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I have a tree of objects that represent a 3D-model (a scene graph). The tree nodes are of different types (implemented as derived classes from a common base class). For example, there is a node representing a polygon, or a node which applies a coordinate transformation (rotation, translation) to its child nodes. It is also a requirement, that third party vendors should be able to implement new node types, and add them by a plugin (I use Qt as GUI framework). Therefore it is possible, that there may be nodes in the tree, of whom the type is unknown when compiling.

Now I want to implement a class, that acts as a view for this scene graph. For every tree node type the view has to take the appropriate actions (draw the polygon, transform etc.). My idea is to implement view classes for every node type and let the top-level-view class delegate to these classes depending on the node type. (Third party vendors will be able to implement own view delegate classes)

So my question is: how can I determine the type of a node in a performant and extensible way?

My ideas so far:

  1. I could add a type identifier to every node class. This could simply be an integer (strings are not suitable for performance reasons). The problem is the management of type identifiers for third party vendors. How can I make sure that the same identifier is not used for different node types (e.g. by different vendors)?

  2. I could implement drawing code, or at least a call to the appropriate drawing delegate object directly in the node. But my node objects should preferably not know something about their view objects. Also it is not possible to give every node object a dedicated view object (we are talking about tens of thousands of nodes).

So, what are your ideas? Is there perhaps a completely different way to handle this? Remember: the solution should NOT require hash table lookups or other computation intensive algorithms, because I need to draw the graph in real time.

Thanks in advance, McNumber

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3 Answers 3

A scene graph normally lives in the View layer of an MVC system. After all, scene sort of implies the part you see. Typically one would, after setting the proper OpenGL context (or whatever drawing api your using defines as the equivalent), you would call some "render" method on the root node of the scene graph, and it then recursively renders all of its descendants.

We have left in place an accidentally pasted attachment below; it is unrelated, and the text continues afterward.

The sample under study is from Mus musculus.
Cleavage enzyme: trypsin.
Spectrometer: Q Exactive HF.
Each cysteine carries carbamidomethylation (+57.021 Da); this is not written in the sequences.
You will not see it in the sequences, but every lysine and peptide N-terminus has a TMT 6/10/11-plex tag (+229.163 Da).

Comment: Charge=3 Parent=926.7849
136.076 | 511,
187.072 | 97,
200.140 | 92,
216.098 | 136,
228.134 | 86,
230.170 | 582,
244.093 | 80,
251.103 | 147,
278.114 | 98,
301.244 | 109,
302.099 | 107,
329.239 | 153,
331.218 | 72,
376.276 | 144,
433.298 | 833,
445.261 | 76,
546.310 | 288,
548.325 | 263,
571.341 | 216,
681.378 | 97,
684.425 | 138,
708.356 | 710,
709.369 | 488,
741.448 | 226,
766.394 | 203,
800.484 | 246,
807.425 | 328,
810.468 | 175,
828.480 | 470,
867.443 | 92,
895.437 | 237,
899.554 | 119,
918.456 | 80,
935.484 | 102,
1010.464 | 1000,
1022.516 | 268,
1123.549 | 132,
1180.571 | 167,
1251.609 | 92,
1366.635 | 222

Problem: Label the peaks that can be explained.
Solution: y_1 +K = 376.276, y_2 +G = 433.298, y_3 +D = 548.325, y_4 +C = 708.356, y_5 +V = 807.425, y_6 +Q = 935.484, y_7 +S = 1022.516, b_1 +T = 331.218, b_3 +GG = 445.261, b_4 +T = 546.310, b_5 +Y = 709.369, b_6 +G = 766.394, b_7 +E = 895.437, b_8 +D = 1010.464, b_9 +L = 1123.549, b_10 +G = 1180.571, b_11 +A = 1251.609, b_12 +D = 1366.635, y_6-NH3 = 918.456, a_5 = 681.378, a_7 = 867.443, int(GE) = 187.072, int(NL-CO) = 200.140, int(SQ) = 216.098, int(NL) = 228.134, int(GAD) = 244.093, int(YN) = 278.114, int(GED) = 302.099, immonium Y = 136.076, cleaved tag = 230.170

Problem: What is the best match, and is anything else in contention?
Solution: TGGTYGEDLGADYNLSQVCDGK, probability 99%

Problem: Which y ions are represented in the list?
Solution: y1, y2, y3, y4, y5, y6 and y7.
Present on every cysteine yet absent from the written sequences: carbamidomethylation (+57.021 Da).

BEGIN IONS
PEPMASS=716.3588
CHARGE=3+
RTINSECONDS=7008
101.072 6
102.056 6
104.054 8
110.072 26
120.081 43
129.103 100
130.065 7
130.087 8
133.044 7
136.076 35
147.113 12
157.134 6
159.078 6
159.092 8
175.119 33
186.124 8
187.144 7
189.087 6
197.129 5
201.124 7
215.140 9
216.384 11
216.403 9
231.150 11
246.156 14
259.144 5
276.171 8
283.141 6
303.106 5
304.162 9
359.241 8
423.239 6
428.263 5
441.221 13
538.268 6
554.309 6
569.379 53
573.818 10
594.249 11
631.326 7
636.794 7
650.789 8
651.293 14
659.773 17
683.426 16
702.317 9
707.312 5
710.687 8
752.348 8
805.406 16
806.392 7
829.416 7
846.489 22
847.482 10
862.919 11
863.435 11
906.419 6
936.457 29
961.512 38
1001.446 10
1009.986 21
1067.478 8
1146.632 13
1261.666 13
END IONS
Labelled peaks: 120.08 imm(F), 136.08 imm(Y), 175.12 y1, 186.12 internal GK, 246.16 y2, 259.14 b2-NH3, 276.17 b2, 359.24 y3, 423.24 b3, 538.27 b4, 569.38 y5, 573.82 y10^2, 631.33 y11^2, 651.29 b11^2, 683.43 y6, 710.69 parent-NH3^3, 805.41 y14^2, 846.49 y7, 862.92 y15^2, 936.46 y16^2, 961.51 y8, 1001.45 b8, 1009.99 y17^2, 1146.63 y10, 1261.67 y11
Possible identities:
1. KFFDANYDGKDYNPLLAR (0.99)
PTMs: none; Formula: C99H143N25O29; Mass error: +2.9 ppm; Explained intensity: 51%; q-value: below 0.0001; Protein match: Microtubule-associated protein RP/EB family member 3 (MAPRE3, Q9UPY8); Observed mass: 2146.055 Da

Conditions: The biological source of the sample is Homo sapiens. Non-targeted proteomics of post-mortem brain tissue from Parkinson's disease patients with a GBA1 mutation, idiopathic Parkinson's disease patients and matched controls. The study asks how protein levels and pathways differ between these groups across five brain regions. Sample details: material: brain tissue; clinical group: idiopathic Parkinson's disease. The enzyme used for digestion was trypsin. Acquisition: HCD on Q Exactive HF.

Scene graphs do not often represent other kinds of state. For instance in a game with physics simulation, you would keep a scene graph around to perform rendering, but a list of physics objects is maintained separately by the physics engine, and it follows a very separate structure. Physics engines work best if objects that are physically near each other are also traversed in a local manner. Rendering works best if objects with similar rendering characteristics (made from the same textures) are traversed in a local manner.

Thus, a node on the scene graph would know how to look up the position of the model instance it represents, emit that to the renderer and then emit the drawing primitives for that object type.

with that out of the way, actually implementing such a thing probably means thinking about the kinds of interactions, at a global level, the root node of the scene graph must respond to. In the typical case, that probably means rendering.

class SceneNode
    virtual void render() = 0;

The most obvious thing to do from there is to make a node that has children, so that we actually have a tree of nodes.

class ListSceneNode : public SceneNode
    typedef std::vector<std::shared_ptr<SceneNode> > ChildList;
    ChildList children;

    void render() { 
      for(ChildList::iterator i = children.begin() ; i != children.end(); ++i)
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Thanks for the answer! In some kind of game this would be perfectly acceptable. But I have to develop a 3D-CAD application. The tree is used to store all information regarding the entities of the currently edited model. Also, the same tree is used for simulations, tests and so on. Having different trees for these tasks would be pointless, because they would mostly be identical. I explicitly want to separate the model (perhaps a better word than scene graph) and the drawing algorithm. – McNumber Nov 26 '10 at 9:03